Filiu’s ability to link together much longer historical and geographical chains of cause and effect is the greatest strength of the book. Critically, this includes the troubled legacy of the United States intervention in Iraq of 2003, which, he argues, was the origin of the direct links between the deep state and jihadi movements, via the breakdown in Iraq’s security institutions and the enthusiasm of recruits from elsewhere to join their insurgency. That these types of connections are always made in lucid yet compelling language is vital to making any sense of the incredibly complex mess of political, religious, economic, and other factors that continues to sustain regional conflict.

From Deep State to Islamic State is a reminder that, no matter the attention paid the brutality of jihadist movements, the state retains greater capacity to inflict pain and suffering on citizens in Arab countries—an apt lesson for the international coalition currently targeting ISIS in Syria, in place of pursuing a political response to the far more lethal regime of Assad.

The state, moreover, has the institutional capacity and command of the political narrative to control jihadi movements to achieve its own aims, much to the frustration of the international community and the ultimate detriment of those people squeezed in the middle. These victims include the tens of thousands of Syrians now seeking asylum in Europe and those Yemenis killed as a desperate Saleh empowered al-Qaeda in the Arabian Peninsula and the Houthi movement to destabilize the replacement government, making a mockery of what had been celebrated as a model of democratic transition.

It is not, it should be fairly obvious, an overly cheery tale. Indeed, Filiu explains that the book was partly intended to correct some of the more sanguine and somewhat flawed conclusions of his earlier, more hastily prepared Ten Lessons from the Arab Revolution. There is, nonetheless, a note of some optimism in the consideration of the “Tunisian Alternative,” which remains the one Arab Spring success story, despite the determined efforts of terrorists who attacked the Bardo Museum and the seaside resort of Sousse, in separate incidents this year.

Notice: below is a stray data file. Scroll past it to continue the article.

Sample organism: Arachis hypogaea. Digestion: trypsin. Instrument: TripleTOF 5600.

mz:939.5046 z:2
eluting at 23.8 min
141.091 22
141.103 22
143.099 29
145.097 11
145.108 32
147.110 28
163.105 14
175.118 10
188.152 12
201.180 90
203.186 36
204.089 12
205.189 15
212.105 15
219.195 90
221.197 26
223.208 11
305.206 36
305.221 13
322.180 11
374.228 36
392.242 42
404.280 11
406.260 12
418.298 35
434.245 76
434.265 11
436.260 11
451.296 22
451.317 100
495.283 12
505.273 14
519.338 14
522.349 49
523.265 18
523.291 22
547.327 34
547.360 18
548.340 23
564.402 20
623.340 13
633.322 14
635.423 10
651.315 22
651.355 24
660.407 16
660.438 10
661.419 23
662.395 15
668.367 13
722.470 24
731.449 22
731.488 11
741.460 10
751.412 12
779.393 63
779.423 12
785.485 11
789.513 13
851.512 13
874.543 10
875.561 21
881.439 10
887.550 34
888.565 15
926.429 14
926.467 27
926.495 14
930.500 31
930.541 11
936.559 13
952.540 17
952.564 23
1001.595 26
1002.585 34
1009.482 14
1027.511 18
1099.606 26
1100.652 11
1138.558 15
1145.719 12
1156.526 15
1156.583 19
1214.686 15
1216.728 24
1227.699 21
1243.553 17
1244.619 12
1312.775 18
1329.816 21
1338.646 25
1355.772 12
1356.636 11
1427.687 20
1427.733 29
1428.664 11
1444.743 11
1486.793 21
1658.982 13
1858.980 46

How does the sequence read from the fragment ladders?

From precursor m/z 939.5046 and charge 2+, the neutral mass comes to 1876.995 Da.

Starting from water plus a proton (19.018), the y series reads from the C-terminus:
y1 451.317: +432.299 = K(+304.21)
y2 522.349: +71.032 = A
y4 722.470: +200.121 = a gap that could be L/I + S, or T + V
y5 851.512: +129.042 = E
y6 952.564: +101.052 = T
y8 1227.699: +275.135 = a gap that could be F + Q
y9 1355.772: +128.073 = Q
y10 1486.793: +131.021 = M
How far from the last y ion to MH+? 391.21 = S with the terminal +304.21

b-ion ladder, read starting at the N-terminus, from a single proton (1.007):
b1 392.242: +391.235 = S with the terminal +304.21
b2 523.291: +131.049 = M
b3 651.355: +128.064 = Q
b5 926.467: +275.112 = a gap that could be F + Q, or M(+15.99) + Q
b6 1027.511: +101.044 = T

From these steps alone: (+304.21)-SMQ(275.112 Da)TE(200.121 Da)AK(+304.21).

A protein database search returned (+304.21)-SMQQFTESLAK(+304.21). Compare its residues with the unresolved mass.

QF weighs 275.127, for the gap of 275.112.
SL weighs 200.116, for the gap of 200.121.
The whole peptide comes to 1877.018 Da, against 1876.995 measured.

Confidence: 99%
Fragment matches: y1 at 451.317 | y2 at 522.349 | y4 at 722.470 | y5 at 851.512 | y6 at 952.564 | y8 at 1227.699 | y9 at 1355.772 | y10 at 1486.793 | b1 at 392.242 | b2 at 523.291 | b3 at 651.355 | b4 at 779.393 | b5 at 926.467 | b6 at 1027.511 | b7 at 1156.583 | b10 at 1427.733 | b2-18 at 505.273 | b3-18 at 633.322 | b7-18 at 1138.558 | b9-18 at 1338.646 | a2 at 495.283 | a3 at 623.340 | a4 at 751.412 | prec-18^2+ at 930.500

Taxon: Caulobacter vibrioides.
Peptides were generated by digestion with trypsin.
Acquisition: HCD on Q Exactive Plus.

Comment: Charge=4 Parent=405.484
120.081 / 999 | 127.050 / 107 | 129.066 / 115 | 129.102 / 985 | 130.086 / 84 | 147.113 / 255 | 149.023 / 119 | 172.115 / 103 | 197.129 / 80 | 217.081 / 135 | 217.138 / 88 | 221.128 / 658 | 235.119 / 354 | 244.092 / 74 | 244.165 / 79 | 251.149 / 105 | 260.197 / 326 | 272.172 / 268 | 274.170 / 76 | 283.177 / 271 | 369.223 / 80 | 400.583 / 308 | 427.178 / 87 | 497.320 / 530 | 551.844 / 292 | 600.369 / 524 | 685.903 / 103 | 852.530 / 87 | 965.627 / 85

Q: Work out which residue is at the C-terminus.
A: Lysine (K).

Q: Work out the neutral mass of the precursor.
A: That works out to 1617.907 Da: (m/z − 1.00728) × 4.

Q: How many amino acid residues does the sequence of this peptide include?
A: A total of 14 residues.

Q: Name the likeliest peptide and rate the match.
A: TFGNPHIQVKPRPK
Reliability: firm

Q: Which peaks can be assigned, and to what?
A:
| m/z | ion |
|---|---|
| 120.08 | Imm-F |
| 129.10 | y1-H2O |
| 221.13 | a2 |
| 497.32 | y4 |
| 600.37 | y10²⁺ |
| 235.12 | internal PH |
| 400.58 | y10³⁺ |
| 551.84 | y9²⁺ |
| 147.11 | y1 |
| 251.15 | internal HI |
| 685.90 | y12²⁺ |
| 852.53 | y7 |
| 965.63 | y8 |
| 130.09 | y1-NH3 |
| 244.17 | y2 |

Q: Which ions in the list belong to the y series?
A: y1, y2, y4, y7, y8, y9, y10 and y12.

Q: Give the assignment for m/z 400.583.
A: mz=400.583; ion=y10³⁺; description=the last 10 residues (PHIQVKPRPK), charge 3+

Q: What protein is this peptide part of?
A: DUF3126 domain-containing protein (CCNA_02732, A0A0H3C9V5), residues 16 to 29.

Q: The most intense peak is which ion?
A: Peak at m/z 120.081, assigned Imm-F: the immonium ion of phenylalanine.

Here Filiu argues for a critical lack of a deep state in Tunisia, owing to the non-Mamluk development of the country; though as guilty as other Arab leaders of hijacking the post-independence movement for his own political gains, long-time leader Habib Bourguiba emasculated the armed forces and kept power centralized.

But, as the author goes on to illustrate, the virtues of this non-Mamluk heritage inevitably have a counter-example in the regimes of Libya’s Muammar Qaddafi and Iraq’s Saddam Hussein, which were more totalitarian in nature than even those of Syria and Egypt, and did not rejuvenate power through the ritual of fraudulent elections. Once they were decapitated by the Arab Spring and the earlier American-led upheaval, they were unable to re-emerge, and left an even worse mess in their wake.

There are certainly a few long bows drawn and a degree of confirmation bias in the way Filiu fits various actors into his rigid analytical framework, but this only slightly diminishes what is an excellent treatise on a complex history, and an even more complex present. While outside observers continue to wrestle with the best way of solving conflicts such as Syria and Yemen, forever beset by lethal double-binds, the challenge for those caught in the crossfire is patently more difficult, as it would seem is the task of one day reviving the momentum of the Arab Spring. As Filiu writes at the book’s conclusion, any new movement’s champions will have “learned the hardest way possible how to confront such ruthless adversaries.”

James Bowen is Assistant Editor of the Global Observatory.